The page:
Living in Layers – Part II – Living in Layers

This blog entry explores the notion of layers – both hierarchies and holarchies – in the individual, communities, schools and classrooms, various natural phenomena, and cultural and societal structures. The fundamental characteristics of hierarchies involve top-down power and control, which in turn establish relationships based on distrust and fear and ultimately lead to separation. As such hierarchies become deeply entrenched and extreme as they are now in the United States, we see an exacerbation of disconnects and divisiveness. Fear not only is on the rise, but is used by those at the top of the hierarchy to control those at the bottom.

On the other hand, holarchies are embedded layers, where power and control tend to be distributed. In contrast, democracy in its purest form, many tribal cultures, and some business establishments are more characteristic of holarchies. However, the current manifestation of democratic governments, dictatorial governments, the institution of schooling, and most corporate and many scientific establishments tend to be entrenched as hierarchies. However, our basic nature as human beings tends to be holarchic, both biologically and psychologically. We are comprised of embedded layers of systems, where one system is not necessarily more important or more critical than the others. But, together they create a working whole. From such a view, however, the notion of parts and wholes becomes quite fuzzy. In fact, such a discrimination, which at one point in human history may have been convenient for understanding various aspects of our world, has now become problematic. In holarchies, everything works together, and parts—whole distinctions become awkward and unnecessary. Hierarchies are generally difficult to see, but the relationships between layers are quite obvious. However, holarchies are usually much easier to see, but the relationships are not.1 We can see the layers of rock in the Grand Canyon, but the relationships between these layers are not particularly evident. In contrast, we can observe a corporate office and the relationships between those at the top of the hierarchy and those at lower levels become obvious very quickly, although the layers themselves are not visible.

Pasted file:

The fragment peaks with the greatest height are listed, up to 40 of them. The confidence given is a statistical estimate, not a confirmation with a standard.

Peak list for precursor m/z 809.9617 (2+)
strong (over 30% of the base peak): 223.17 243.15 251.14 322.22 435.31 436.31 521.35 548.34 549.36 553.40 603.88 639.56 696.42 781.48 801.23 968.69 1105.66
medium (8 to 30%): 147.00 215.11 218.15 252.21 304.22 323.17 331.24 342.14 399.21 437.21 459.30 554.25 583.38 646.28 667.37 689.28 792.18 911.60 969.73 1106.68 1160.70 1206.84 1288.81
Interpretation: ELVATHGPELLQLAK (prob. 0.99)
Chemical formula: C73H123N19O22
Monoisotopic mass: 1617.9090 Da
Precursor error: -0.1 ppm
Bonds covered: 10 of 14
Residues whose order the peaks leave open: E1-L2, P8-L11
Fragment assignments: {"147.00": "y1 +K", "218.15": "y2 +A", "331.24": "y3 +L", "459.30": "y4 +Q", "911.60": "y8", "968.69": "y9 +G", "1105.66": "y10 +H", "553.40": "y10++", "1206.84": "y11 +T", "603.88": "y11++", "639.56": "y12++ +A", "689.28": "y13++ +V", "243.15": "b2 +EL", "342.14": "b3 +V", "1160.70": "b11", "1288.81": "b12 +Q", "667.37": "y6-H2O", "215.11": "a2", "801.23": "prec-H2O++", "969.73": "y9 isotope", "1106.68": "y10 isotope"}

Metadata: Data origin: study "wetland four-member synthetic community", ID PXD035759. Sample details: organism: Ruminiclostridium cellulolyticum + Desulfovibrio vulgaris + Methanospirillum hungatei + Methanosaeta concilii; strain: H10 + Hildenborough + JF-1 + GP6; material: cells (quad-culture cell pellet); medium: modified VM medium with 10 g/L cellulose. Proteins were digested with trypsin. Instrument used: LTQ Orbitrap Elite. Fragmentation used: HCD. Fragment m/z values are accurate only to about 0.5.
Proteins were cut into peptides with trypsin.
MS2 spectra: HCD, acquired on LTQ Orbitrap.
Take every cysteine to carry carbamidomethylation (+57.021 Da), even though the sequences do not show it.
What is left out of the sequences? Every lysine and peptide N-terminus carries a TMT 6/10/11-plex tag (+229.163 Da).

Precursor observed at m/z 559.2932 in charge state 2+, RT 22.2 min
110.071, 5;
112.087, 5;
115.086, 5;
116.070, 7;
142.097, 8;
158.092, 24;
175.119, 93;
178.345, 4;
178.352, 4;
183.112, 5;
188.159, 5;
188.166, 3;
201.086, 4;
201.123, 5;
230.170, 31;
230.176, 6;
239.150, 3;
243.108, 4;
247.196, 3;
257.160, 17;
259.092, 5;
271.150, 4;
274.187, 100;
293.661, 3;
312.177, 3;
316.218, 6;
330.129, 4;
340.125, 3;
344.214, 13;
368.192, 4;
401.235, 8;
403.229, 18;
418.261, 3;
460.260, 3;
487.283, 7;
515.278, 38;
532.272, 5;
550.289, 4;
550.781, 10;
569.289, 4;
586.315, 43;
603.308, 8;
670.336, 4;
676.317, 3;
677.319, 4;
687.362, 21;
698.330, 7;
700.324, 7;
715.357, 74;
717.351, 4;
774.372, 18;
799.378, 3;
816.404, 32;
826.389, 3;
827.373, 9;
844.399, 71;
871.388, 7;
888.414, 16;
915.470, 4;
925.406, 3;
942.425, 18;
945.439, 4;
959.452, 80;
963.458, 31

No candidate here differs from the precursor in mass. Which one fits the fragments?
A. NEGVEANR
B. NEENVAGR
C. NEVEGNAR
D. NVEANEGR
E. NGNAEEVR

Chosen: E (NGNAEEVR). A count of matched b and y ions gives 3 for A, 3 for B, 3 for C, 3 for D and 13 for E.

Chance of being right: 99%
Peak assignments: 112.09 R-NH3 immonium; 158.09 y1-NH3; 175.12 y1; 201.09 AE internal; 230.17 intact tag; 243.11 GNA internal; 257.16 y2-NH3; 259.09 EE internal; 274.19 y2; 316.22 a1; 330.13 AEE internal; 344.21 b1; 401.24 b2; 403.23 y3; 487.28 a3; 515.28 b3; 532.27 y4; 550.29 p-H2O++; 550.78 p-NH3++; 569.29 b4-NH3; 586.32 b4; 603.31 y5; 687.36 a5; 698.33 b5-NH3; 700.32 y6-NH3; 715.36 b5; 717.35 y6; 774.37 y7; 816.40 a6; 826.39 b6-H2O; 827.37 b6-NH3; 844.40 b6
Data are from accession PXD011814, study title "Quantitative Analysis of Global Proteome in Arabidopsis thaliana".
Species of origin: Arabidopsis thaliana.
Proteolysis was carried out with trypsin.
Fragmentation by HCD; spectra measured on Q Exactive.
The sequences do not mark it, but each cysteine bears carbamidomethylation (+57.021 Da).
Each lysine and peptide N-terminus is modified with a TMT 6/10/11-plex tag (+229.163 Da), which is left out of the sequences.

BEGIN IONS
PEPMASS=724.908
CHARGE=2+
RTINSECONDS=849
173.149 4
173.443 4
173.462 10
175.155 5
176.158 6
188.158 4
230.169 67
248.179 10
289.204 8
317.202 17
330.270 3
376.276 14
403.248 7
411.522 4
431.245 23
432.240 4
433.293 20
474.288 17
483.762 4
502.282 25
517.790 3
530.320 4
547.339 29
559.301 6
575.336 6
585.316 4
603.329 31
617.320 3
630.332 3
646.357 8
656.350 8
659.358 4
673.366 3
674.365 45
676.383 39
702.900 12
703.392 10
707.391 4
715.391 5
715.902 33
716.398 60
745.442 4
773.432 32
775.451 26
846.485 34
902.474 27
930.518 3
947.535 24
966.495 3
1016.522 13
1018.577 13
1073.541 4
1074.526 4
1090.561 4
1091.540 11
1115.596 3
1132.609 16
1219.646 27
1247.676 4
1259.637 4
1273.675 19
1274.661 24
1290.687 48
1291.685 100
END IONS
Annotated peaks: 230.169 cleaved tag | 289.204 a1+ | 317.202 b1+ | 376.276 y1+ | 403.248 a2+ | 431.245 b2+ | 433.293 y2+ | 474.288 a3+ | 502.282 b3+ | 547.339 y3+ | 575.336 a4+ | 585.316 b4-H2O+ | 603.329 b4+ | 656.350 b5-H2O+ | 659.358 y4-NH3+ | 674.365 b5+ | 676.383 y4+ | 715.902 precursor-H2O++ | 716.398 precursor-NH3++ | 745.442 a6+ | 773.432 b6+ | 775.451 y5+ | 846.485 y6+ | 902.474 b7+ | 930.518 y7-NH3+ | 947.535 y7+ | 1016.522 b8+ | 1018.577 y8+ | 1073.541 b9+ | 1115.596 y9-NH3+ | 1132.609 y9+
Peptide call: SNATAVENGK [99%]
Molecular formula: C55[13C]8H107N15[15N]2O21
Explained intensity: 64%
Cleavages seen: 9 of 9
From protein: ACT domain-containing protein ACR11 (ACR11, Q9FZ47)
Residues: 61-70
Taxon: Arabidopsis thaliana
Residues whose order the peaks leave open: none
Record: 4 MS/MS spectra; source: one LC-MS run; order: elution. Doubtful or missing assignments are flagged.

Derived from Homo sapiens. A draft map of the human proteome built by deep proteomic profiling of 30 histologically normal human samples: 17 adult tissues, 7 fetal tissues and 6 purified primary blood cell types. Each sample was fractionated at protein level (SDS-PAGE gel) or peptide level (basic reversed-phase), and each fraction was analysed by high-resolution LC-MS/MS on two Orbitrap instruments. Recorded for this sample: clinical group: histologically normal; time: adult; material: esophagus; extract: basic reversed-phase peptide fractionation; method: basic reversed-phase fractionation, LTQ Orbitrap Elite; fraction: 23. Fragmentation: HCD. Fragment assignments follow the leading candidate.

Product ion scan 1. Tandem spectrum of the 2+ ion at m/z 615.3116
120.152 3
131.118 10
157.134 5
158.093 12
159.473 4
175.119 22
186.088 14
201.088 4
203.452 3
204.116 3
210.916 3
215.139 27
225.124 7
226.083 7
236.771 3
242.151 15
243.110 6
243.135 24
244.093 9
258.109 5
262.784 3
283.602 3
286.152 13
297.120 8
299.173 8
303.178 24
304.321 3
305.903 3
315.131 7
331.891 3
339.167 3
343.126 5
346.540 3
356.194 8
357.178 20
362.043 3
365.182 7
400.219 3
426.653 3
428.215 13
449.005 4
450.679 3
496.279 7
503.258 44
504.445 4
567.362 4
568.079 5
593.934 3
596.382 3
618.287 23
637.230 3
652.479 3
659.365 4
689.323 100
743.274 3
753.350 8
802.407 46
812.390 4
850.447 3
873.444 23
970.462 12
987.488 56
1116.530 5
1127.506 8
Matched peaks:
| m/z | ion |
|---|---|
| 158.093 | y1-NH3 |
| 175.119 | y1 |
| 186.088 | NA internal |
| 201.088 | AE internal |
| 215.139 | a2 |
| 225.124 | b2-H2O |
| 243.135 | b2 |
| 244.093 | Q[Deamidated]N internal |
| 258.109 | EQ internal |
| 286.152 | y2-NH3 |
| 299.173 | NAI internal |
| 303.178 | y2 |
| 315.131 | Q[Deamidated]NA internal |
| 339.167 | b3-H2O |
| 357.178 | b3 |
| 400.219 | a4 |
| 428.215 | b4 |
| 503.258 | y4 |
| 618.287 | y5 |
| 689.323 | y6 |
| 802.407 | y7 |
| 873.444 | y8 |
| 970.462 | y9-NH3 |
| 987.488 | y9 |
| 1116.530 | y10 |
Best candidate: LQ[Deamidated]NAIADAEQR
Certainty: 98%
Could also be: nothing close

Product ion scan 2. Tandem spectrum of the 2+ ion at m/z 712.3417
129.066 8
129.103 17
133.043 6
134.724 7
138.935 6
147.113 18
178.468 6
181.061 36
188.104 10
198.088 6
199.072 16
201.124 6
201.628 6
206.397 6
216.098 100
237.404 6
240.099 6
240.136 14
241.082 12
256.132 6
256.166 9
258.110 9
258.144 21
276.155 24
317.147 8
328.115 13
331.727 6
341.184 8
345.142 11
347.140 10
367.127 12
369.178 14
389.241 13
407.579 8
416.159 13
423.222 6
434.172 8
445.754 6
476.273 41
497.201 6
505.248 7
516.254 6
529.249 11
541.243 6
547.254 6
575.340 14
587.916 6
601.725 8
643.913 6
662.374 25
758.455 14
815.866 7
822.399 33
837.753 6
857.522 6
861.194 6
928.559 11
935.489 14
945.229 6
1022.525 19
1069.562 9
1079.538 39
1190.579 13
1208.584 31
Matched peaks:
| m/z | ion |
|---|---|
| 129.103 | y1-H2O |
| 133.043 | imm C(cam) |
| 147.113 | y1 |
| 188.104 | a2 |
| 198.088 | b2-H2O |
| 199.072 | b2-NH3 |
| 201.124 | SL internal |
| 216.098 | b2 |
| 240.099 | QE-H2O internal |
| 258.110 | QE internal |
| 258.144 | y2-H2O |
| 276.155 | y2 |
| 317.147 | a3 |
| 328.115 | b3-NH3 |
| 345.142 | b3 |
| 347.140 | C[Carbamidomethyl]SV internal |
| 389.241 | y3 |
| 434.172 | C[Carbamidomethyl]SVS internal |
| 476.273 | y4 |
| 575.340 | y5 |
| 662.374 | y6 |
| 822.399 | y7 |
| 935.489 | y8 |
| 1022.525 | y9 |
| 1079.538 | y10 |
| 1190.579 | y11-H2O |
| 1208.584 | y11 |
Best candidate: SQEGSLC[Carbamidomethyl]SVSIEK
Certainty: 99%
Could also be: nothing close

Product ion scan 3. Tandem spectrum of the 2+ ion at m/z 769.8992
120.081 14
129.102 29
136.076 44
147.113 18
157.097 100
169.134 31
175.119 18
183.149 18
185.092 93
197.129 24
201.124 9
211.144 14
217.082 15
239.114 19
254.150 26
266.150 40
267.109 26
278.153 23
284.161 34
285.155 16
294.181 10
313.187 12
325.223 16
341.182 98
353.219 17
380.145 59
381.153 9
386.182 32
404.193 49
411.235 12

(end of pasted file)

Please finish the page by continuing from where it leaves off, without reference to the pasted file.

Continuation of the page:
Psychologically, our learning and memory tend to be holarchic. Although some scholars argue for learning as hierarchic, others who have been investigating schema theory2 argue otherwise. In schema theory, the more critical prototypical images, defining features, and other aspects of particular concepts occupy more central positions or layers in our understandings of specific concepts. As individuals, we tend to construct ourselves, our ego, in layers of meaning, images, concepts, notions of identity, and other mental—emotional patterns. From a Buddhist perspective, the layering of ego is comprised of five skandhas, which are frequently referred to as five “heaps.” The use of “heaps” rather than some other term communicates a sense of basic disconnect rather than some cohesive functional component. These heaps are not and do not create a solid sense of self, although they trick us into thinking we are solid. For those of us who have had young children, we can witness the development of each skandha, and, if we examine ourselves (in Buddhism, such examinations are part of the meditative experience), we can see each of these heaps manifest in our everyday lives. The first is form, where we first recognize a sense of self or a fundamental sense of being. Then feeling moves in as the beginnings of a sense of separation. As we continue to develop a sense of separation, we come to perception, where we begin to discriminate between self and other. The sense of concept further refines our approach to creating a world of separation, as we pigeon-hole and categorize everything we experience. And, finally, the heap of consciousness coordinates the whole thing, bringing together a highly refined approach to maintaining an illusory sense of self and other. For parents, the “terrible twos” mark the child’s ability to put the whole process into action. An even more refined and intelligent manifestation of affirming a sense of identity, much to the chagrin of parents, reaches a pinnacle during adolescence, where the “terrible twos” re-emerge as the “terrible teens.”